3. Case Studies

Reinterpreting the uniquely hybrid South African culture at the heart of the brand and showing how it could ground the brand for the future.


Although hugely successful and growing fast around the world, Nando’s brand expressions were increasingly fragmented and confusing for both consumers and stakeholders.

We peeled back layers of often dated visual clutter and brand myths to get to the beating heart of the brand rooted in its authentic Southern African history – showing how everything the brand did stems from a uniquely African hybrid approach.  This ‘new African’ spirit could be captured in its approach to design and its tone of voice.

We guided the brand through a complete overhaul of its visual identity and produced a clear new brand definition, releasing an enthusiasm and energy within the company and marking it out to consumers as a unique and progressive brand.

Redefining Cadbury’s key visual equity and modernizing its communications approach leading directly to an iconic brand refresh.


In the mid 2000s Cadbury’s understanding of itself was out of step with consumers and the broader culture. Key visual equity like the colour purple was thought to embody Britishness, tradition and quality. We showed how the brand could coherently reground itself in ideas of magic, joy and democracy – a more contemporary reading of the brand’s livery and product experience.

Cadbury’s communications had tended to reflect a dated or dreary vision of Britishness and we helped create a more aspirational, experiential strategic approach leading to the most talked about advertising of the decade.

Reviving the brand by re-establishing unique values rooted in brand truths.


From its glory days in the 80s and 90s, when it was well respected by outdoor consumers and British subcultures for its bold approach to product design, Berghaus had become rather bland and lost its aspirational credentials, outpaced by rapidly growing competitors perceived as more premium and in touch.

By digging deep into the brand’s history of innovation, not shying away from the uncomfortable reality of its current positioning, and taking a creative approach to the brand’s cultural potential we created a distinctive, vivid and rich new brand proposition built on real truths. This was designed to feed into a new visual identity brief and help re-cohere the company for a re-launch in the 2020s.

Reconciling conflicting ideologies to create a future facing, unifying brand purpose.


The Royal Photographic Society were struggling with the future vision for their brand. There appeared to be a chasm between ambitions to reform its image into a more progressive force in British arts culture and the needs of a more conservative, membership base seeking support for their hobby at a local level. In many ways the divisions echoed the culture wars of post-Brexit Britain.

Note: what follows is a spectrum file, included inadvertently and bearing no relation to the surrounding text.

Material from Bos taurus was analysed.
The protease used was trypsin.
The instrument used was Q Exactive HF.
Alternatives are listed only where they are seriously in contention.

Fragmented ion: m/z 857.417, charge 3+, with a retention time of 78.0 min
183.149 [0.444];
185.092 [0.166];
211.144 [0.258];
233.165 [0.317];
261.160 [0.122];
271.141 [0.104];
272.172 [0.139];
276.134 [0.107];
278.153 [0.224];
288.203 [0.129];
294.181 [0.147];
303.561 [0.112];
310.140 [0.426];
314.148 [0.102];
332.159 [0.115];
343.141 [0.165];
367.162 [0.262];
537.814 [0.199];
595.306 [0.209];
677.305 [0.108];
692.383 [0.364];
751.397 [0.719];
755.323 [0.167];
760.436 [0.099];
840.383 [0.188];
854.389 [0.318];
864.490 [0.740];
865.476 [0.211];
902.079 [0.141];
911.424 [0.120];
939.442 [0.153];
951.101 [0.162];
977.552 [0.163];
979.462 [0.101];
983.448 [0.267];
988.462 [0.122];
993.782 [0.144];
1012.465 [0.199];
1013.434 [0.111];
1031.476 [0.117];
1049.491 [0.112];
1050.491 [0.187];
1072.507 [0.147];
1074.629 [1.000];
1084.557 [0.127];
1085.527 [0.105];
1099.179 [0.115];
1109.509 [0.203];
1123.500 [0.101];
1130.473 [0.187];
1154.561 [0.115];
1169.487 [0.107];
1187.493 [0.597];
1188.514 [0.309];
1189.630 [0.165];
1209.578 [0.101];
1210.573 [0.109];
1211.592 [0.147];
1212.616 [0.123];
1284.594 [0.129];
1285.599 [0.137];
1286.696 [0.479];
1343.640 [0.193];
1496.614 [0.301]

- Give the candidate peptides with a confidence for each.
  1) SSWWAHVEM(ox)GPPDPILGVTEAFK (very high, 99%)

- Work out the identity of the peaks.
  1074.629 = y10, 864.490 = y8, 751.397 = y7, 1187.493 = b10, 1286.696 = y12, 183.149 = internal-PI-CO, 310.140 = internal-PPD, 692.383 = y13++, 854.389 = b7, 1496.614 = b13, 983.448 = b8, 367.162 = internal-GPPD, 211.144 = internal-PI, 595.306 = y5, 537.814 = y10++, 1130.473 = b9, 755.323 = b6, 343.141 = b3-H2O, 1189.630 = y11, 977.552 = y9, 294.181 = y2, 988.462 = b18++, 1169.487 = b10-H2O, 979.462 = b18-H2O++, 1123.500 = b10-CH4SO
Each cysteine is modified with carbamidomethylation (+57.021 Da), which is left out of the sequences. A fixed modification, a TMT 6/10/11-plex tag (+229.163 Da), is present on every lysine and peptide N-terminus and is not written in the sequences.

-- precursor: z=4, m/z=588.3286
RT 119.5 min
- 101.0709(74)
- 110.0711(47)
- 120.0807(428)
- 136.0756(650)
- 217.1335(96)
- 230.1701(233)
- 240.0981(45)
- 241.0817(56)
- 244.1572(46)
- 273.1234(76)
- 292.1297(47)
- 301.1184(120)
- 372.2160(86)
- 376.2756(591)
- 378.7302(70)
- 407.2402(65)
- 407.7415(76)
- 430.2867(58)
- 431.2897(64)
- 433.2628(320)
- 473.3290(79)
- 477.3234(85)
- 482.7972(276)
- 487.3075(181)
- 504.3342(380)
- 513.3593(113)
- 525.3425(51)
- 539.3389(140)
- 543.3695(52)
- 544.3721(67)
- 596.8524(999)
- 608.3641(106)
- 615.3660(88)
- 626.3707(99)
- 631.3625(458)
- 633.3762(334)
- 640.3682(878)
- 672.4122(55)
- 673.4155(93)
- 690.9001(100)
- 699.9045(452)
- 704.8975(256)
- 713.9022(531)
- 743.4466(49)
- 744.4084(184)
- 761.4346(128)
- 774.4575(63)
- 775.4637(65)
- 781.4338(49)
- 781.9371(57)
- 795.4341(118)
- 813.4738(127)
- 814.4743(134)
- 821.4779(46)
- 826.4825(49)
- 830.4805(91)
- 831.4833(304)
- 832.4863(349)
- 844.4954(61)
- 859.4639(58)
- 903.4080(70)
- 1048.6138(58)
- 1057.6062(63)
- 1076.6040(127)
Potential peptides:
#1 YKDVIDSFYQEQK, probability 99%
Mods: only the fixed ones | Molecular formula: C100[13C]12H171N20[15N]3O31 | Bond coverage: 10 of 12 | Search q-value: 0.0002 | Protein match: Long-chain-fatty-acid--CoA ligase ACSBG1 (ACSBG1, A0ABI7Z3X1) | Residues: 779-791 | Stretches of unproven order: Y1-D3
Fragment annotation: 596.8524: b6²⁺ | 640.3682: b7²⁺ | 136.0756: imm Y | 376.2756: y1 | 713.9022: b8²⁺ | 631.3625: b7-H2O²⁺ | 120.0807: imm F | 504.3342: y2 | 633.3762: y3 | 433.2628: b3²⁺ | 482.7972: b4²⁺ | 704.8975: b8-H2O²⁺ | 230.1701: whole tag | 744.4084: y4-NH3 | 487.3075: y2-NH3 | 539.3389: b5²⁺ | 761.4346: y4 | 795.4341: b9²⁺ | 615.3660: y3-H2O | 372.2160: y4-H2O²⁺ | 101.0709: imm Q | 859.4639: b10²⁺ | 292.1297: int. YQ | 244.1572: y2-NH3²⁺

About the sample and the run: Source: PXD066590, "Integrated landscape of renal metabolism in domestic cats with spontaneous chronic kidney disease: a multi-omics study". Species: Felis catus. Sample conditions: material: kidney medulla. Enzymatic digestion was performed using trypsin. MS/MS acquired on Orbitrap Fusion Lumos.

Using internal workshops, a semiotic analysis of the arts and culture landscape and the RPS’s position within that, along with a more coherent understanding of the rapidly evolving broad landscape of photography, we were able to co-create with the members, trustees and employees, an inspiring future fit, unifying purpose that could guide the RPS brand into the future.

Sharpening the brand and guiding a new visual identity for the next stage of growth.


A successful tech mergers & acquisitions advisor, Acuity had grown largely through personal recommendation and endorsement. In order to bring perceptions of their fast-growing company in line with reality, and place themselves firmly as a bigger player in the market, they needed to put greater focus on their brand image and create a new proposition to guide their rapidly expanding team.

We helped them sharpen their brand proposition in a way that was distinctive but also authentic – mirroring the distinct personalities of the founders and their highly respected approach to M&A. We provided creative stewardship through a total redesign of their brand’s visual identity.

Creating an artistic strategy for the brand rooted in the reality of the current creative scene.


Family-owned Bahlsen are seeking to return to their roots as a patron of the arts and create collaborative relationships with emerging creatives.

We helped Bahlsen understand the key issues, discourses and trends impacting art institutions, artists and other makers, avoiding the predictable routes taken by luxury brands in elite art and creating a strategy that could bring genuine engagement and integrity and brand authenticity to any future involvement.